Gaius, my host and the host of the whole church, greets you. Erastus, the treasurer of the city, greets you, and Quartus, a brother. (Romans 16:23)
Gaius, Erastus And Quartus
There are names in the Bible that jump off the page with familiarity, popularity, and recognizable stories attached to them. Most people would know who Adam and Eve were and would recognize names like Noah, Abraham, Moses, David, Solomon, Peter, John, Paul, and of course Jesus Christ. There are many people in the Bible that nothing is known of them and yet they are enshrined on the pages of holy writ for all time. As the apostle Paul concludes his letter to the saints in Rome, he commends a host of Christians with nearly thirty people specifically named including men and women. Three of these individuals are Gaius, Erastus, and Quartus.
Gaius is a name found two other times in scripture. Paul mentions in his letter to Corinth that he was thankful he had not baptized any of the Corinthians except Crispus and Gaius. There was a controversy among the brethren of sectarianism with some appealing to Paul, to Apollos, to Peter, and Christ as to some type of spiritual badge of honor. The apostle John will also mention Gaius in his third epistle as a beloved saint. John’s love for Gaius is noted in the epistle as a faith rooted in truth and the life of Gaius as one exemplifying the qualities of Jesus Christ. There was a man named Diotrephes in the church that was causing a great deal of trouble and men like Gaius and another saint called Demetrius were the stabilizing force to neutralize the preeminent rule of Diotrephes upon the brethren.
One of the notes Paul makes about Gaius is he hosted the apostle in his own home. Considering the many places Paul had to stay in his work as a preacher, the home of Gaius was a splendid relief from the rigors of missionary work. Gaius seems to be a man of wealth who was willing to use his blessings for the work of the Lord. The house of Gaius was also the meeting place for the church at Corinth. Gaius was a man of great hospitality enjoying the abilities to help the church with his home which was no small undertaking. The character of Gaius was sterling. His example as a man of position but a man with a humble heart serving the Lord is clearly defined.
Erastus was the treasurer of the city of Corinth. This was a position of great influence and power. He presided over the financial affairs of the city. Serving as the steward of the city was an office of high respectability and responsibility to the Roman Empire. This suggests that many first-century Christians were people of note, influence, and power. The gospel can change the heart of a man who holds a high position of authority because the heart is willing to accept the grace of God. Luke mentions a helper of Paul in Ephesus named Erastus and it is unknown if this is the same man or not. It is suggested Paul’s reference to Erastus in the Roman letter was simply a designation of the former position held by Erastus but any conclusion is conjecture. In Paul’s final letter to Timothy, the apostle does mention that Erastus stayed in Corinth and could suggest the steward of Corinth had been involved in the mission work of Paul at one time.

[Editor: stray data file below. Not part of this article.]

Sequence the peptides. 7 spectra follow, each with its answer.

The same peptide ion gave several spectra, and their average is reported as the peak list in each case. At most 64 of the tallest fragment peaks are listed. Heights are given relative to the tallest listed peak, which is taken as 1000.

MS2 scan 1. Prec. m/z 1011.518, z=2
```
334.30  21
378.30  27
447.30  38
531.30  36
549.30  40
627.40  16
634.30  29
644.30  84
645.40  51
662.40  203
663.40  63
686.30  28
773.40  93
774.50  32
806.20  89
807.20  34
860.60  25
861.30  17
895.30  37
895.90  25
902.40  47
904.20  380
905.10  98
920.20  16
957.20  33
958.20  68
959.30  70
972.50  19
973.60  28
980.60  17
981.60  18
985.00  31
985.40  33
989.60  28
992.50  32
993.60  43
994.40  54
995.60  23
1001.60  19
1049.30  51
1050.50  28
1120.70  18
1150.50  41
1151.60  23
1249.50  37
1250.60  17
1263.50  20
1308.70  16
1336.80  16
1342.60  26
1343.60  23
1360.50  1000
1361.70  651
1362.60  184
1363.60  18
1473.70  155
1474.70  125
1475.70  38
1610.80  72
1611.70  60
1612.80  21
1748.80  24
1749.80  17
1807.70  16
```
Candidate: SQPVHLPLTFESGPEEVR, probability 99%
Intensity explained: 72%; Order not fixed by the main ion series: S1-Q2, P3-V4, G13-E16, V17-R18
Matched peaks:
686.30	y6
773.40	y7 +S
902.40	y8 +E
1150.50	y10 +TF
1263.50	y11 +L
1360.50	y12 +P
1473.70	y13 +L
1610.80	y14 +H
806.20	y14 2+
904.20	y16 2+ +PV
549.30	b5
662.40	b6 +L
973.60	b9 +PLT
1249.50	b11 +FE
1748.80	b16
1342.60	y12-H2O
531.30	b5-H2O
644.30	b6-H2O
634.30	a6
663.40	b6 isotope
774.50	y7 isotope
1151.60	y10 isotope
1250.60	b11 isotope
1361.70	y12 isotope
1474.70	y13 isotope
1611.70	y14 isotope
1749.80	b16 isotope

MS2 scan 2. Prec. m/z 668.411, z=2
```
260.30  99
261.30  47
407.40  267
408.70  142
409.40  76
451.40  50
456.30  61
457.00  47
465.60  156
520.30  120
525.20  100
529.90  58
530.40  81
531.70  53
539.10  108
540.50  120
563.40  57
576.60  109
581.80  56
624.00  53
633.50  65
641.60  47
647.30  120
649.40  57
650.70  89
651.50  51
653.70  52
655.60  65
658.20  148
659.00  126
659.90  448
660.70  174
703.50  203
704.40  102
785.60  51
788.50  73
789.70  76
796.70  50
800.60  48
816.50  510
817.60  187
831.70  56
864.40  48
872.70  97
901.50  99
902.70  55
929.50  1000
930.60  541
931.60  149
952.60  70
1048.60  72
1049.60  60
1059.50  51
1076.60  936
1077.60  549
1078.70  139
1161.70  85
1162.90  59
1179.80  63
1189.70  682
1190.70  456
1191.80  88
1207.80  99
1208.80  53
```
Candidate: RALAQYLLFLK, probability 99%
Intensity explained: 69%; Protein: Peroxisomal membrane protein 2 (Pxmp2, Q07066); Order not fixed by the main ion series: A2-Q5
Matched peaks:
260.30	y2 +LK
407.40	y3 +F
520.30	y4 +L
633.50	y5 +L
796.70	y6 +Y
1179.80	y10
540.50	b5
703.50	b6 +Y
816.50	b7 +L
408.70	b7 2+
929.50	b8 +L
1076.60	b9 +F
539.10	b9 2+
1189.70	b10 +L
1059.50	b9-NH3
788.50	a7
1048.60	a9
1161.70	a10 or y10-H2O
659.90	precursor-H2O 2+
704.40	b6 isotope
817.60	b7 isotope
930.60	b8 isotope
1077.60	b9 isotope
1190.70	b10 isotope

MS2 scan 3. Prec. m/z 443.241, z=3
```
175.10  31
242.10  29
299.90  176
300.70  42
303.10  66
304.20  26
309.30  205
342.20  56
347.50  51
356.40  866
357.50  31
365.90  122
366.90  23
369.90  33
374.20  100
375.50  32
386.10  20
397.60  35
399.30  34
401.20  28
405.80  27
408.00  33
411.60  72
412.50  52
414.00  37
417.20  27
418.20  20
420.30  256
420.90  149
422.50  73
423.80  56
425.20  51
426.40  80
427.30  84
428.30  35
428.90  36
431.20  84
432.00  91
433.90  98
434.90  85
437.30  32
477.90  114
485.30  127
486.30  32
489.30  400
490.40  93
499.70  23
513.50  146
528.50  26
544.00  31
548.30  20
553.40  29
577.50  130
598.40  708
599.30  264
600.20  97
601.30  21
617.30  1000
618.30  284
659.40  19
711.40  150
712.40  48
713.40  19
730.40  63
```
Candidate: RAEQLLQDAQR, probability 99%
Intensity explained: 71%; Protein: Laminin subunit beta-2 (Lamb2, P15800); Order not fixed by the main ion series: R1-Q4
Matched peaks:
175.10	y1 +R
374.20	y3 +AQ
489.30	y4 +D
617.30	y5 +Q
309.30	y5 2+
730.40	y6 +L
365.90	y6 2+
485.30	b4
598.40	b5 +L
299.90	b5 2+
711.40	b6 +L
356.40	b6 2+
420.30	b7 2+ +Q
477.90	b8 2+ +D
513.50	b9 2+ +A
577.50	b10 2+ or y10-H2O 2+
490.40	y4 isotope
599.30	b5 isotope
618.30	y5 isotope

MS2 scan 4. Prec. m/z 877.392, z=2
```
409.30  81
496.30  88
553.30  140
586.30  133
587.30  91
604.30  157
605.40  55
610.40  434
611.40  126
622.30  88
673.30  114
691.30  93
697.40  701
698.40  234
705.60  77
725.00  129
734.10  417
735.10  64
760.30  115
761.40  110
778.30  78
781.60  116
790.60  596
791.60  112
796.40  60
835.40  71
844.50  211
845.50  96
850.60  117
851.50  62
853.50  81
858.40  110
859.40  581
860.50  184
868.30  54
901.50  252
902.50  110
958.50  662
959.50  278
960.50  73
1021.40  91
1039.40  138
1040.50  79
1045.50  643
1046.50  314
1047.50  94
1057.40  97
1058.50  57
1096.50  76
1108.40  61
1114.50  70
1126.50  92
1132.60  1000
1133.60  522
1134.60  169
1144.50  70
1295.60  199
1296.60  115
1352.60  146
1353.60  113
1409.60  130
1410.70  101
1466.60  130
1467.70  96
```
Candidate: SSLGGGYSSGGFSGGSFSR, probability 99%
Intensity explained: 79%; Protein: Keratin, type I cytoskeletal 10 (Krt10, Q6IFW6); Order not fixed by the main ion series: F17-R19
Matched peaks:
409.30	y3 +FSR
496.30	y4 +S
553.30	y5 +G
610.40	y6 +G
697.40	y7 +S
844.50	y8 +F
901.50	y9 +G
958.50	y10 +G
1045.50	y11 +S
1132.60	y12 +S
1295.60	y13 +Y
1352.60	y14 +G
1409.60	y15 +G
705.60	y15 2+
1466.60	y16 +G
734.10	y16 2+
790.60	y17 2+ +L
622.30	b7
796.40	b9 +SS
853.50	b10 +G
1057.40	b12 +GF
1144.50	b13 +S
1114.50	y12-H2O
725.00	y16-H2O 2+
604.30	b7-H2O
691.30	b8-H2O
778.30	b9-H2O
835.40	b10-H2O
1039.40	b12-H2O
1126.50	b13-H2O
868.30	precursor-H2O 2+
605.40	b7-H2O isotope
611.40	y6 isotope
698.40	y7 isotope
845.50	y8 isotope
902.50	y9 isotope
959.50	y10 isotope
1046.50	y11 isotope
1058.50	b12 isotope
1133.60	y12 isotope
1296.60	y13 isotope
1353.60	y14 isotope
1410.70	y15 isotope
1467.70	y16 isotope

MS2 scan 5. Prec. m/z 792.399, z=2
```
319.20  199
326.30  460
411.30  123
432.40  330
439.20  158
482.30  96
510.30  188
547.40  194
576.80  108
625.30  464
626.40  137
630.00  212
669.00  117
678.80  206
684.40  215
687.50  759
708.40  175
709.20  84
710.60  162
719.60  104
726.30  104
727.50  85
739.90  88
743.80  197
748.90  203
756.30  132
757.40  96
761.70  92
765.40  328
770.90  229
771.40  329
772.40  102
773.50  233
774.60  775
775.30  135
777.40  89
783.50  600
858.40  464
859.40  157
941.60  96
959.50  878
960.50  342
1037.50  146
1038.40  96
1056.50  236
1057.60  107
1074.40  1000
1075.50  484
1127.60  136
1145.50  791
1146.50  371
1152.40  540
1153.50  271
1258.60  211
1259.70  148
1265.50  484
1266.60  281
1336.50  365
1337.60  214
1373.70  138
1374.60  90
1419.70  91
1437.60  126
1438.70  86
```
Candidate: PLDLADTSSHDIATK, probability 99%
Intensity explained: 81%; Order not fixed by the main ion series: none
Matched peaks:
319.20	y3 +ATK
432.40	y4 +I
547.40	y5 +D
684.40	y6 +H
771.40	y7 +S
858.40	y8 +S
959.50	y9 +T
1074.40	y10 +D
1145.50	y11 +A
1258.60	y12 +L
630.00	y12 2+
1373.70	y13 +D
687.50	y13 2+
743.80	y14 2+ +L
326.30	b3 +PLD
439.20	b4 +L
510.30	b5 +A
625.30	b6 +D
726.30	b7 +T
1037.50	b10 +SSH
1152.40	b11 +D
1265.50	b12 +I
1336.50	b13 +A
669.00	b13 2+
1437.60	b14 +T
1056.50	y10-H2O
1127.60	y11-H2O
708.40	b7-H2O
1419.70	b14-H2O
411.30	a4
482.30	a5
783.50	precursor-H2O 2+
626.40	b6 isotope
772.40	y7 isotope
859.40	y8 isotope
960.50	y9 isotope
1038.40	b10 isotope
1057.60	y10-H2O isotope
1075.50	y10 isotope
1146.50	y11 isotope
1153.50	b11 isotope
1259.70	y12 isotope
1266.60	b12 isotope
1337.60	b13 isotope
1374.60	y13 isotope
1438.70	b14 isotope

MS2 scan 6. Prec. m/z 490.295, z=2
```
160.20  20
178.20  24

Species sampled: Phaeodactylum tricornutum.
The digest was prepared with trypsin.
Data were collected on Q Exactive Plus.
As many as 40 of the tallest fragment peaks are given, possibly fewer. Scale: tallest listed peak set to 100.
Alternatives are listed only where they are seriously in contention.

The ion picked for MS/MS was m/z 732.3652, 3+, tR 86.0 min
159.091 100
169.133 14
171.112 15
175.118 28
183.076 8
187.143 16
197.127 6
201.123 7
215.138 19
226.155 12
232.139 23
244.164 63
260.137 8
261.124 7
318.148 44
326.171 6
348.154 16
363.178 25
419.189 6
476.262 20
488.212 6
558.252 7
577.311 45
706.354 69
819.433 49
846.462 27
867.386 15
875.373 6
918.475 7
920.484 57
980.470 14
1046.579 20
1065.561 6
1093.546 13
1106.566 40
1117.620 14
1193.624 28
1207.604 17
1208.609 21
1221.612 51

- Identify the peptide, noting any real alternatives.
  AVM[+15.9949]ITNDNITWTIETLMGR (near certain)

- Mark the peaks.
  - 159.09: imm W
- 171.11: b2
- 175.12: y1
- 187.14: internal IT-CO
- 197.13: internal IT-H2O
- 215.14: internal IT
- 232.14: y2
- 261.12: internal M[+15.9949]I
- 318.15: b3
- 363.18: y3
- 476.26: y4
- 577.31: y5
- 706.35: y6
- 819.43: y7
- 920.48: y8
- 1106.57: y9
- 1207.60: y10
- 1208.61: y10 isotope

Finally, Paul mentions Quartus. The letter to Rome is the only place where this saint is mentioned and all that is said of him is that he was a brother. It is interesting and should be noted that Quartus is mentioned in the same exhortation as Gaius and Erastus. What qualities Quartus had is unknown. His place in life whether rich or poor, a man of authority or a common man is unknown. He is listed with Gaius and Erastus, men of note and wealth, and to Quartus Paul simply says that he was a brother. It does not take away from Gaius and Erastus to recognize their place in the work of the Lord and all the contributions they gave to the Corinthian church, but Quartus stands out in the kindly tone of Paul calling him his brother. To be wealthy like Gaius would have been an advantage. Being the treasurer of a Roman city like Corinth was a place of great honor. But Quartus was a brother and while Gaius and Erastus were brethren also, the quality of the unknown man was that he was a brother in Christ to Paul.
Not every person can be like Gaius and Erastus but these two men would agree that to be called a brother was all that mattered. Quartus was a brother. Simple. Direct. Honorable. Defining. He may not have been a song leader, fill-in preacher, or Bible class teacher but he was a brother. His work may not have been recognized as much as Gaius and Erastus but Paul penned his name on a letter two thousand years saying Quartus was a brother. There are many saints like Quartus that quietly go about their lives showing Christ and the love of God with little or no fanfare. These are the saints that build churches up and keep them strong. They are at services every time the doors are open. The singing is infused with their joyful hearts singing to the Lord. Their kind words and humble presence encourages the downtrodden and weak. The examples of saints like Quartus are treasured. We are brethren. God bless the men and women who may only be known as brother so-and-so or sister so-and-so. We need those saints like Quartus. Lots of them.